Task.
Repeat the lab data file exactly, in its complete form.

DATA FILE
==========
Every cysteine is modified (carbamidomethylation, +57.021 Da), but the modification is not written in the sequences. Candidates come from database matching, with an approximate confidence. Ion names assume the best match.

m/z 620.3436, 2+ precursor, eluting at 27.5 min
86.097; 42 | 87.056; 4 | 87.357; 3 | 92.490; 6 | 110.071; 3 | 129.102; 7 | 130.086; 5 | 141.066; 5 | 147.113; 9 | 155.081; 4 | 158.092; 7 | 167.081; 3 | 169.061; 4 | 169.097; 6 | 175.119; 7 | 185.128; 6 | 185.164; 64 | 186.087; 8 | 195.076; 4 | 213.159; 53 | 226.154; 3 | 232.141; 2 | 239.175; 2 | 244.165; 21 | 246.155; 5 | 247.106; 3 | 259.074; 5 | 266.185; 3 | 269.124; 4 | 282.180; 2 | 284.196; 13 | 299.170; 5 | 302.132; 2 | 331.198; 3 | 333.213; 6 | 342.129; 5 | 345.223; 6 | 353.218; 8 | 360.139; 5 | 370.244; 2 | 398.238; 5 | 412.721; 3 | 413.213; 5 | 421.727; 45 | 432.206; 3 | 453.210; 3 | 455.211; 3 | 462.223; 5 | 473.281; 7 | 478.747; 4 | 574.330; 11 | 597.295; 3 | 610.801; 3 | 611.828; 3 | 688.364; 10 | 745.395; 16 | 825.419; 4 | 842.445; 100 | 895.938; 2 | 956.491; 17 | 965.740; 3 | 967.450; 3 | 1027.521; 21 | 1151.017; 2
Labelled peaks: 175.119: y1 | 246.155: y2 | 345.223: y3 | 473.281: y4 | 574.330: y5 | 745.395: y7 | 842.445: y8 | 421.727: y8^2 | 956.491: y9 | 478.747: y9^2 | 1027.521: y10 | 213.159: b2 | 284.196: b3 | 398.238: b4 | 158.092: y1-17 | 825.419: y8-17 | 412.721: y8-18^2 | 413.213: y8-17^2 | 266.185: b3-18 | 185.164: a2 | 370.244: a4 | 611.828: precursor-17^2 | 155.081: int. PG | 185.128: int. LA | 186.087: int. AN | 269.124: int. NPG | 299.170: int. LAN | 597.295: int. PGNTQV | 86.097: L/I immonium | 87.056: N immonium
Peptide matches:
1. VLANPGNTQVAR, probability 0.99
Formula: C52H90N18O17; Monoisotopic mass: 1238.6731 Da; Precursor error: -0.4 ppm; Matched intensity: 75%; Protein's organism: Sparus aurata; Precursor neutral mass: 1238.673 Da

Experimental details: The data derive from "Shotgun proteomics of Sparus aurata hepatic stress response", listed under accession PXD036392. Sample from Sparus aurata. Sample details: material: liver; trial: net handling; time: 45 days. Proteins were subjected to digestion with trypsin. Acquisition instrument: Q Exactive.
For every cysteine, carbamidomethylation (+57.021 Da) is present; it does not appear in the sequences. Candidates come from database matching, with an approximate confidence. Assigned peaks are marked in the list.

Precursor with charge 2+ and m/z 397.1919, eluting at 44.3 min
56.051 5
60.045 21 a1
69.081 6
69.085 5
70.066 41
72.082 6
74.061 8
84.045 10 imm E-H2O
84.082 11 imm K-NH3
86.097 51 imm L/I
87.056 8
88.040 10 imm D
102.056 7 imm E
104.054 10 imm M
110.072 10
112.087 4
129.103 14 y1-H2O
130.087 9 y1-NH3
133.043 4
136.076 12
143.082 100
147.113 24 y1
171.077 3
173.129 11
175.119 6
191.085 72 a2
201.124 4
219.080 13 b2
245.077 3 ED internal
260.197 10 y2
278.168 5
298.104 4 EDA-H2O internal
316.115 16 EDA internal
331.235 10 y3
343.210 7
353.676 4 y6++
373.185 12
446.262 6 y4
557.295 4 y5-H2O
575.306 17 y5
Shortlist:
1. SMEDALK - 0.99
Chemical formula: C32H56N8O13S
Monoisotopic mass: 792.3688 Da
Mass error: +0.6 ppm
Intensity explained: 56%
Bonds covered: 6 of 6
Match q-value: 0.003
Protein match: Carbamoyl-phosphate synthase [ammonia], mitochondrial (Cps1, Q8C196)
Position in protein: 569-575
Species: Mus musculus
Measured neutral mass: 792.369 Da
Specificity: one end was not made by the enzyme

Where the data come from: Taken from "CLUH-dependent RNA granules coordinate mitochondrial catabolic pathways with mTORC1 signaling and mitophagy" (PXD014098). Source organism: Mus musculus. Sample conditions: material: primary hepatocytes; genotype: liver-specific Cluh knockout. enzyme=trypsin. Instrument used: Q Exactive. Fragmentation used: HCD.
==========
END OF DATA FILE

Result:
Every cysteine is modified (carbamidomethylation, +57.021 Da), but the modification is not written in the sequences. Candidates come from database matching, with an approximate confidence. Ion names assume the best match.

m/z 620.3436, 2+ precursor, eluting at 27.5 min
86.097; 42 | 87.056; 4 | 87.357; 3 | 92.490; 6 | 110.071; 3 | 129.102; 7 | 130.086; 5 | 141.066; 5 | 147.113; 9 | 155.081; 4 | 158.092; 7 | 167.081; 3 | 169.061; 4 | 169.097; 6 | 175.119; 7 | 185.128; 6 | 185.164; 64 | 186.087; 8 | 195.076; 4 | 213.159; 53 | 226.154; 3 | 232.141; 2 | 239.175; 2 | 244.165; 21 | 246.155; 5 | 247.106; 3 | 259.074; 5 | 266.185; 3 | 269.124; 4 | 282.180; 2 | 284.196; 13 | 299.170; 5 | 302.132; 2 | 331.198; 3 | 333.213; 6 | 342.129; 5 | 345.223; 6 | 353.218; 8 | 360.139; 5 | 370.244; 2 | 398.238; 5 | 412.721; 3 | 413.213; 5 | 421.727; 45 | 432.206; 3 | 453.210; 3 | 455.211; 3 | 462.223; 5 | 473.281; 7 | 478.747; 4 | 574.330; 11 | 597.295; 3 | 610.801; 3 | 611.828; 3 | 688.364; 10 | 745.395; 16 | 825.419; 4 | 842.445; 100 | 895.938; 2 | 956.491; 17 | 965.740; 3 | 967.450; 3 | 1027.521; 21 | 1151.017; 2
Labelled peaks: 175.119: y1 | 246.155: y2 | 345.223: y3 | 473.281: y4 | 574.330: y5 | 745.395: y7 | 842.445: y8 | 421.727: y8^2 | 956.491: y9 | 478.747: y9^2 | 1027.521: y10 | 213.159: b2 | 284.196: b3 | 398.238: b4 | 158.092: y1-17 | 825.419: y8-17 | 412.721: y8-18^2 | 413.213: y8-17^2 | 266.185: b3-18 | 185.164: a2 | 370.244: a4 | 611.828: precursor-17^2 | 155.081: int. PG | 185.128: int. LA | 186.087: int. AN | 269.124: int. NPG | 299.170: int. LAN | 597.295: int. PGNTQV | 86.097: L/I immonium | 87.056: N immonium
Peptide matches:
1. VLANPGNTQVAR, probability 0.99
Formula: C52H90N18O17; Monoisotopic mass: 1238.6731 Da; Precursor error: -0.4 ppm; Matched intensity: 75%; Protein's organism: Sparus aurata; Precursor neutral mass: 1238.673 Da

Experimental details: The data derive from "Shotgun proteomics of Sparus aurata hepatic stress response", listed under accession PXD036392. Sample from Sparus aurata. Sample details: material: liver; trial: net handling; time: 45 days. Proteins were subjected to digestion with trypsin. Acquisition instrument: Q Exactive.
For every cysteine, carbamidomethylation (+57.021 Da) is present; it does not appear in the sequences. Candidates come from database matching, with an approximate confidence. Assigned peaks are marked in the list.

Precursor with charge 2+ and m/z 397.1919, eluting at 44.3 min
56.051 5
60.045 21 a1
69.081 6
69.085 5
70.066 41
72.082 6
74.061 8
84.045 10 imm E-H2O
84.082 11 imm K-NH3
86.097 51 imm L/I
87.056 8
88.040 10 imm D
102.056 7 imm E
104.054 10 imm M
110.072 10
112.087 4
129.103 14 y1-H2O
130.087 9 y1-NH3
133.043 4
136.076 12
143.082 100
147.113 24 y1
171.077 3
173.129 11
175.119 6
191.085 72 a2
201.124 4
219.080 13 b2
245.077 3 ED internal
260.197 10 y2
278.168 5
298.104 4 EDA-H2O internal
316.115 16 EDA internal
331.235 10 y3
343.210 7
353.676 4 y6++
373.185 12
446.262 6 y4
557.295 4 y5-H2O
575.306 17 y5
Shortlist:
1. SMEDALK - 0.99
Chemical formula: C32H56N8O13S
Monoisotopic mass: 792.3688 Da
Mass error: +0.6 ppm
Intensity explained: 56%
Bonds covered: 6 of 6
Match q-value: 0.003
Protein match: Carbamoyl-phosphate synthase [ammonia], mitochondrial (Cps1, Q8C196)
Position in protein: 569-575
Species: Mus musculus
Measured neutral mass: 792.369 Da
Specificity: one end was not made by the enzyme

Where the data come from: Taken from "CLUH-dependent RNA granules coordinate mitochondrial catabolic pathways with mTORC1 signaling and mitophagy" (PXD014098). Source organism: Mus musculus. Sample conditions: material: primary hepatocytes; genotype: liver-specific Cluh knockout. enzyme=trypsin. Instrument used: Q Exactive. Fragmentation used: HCD.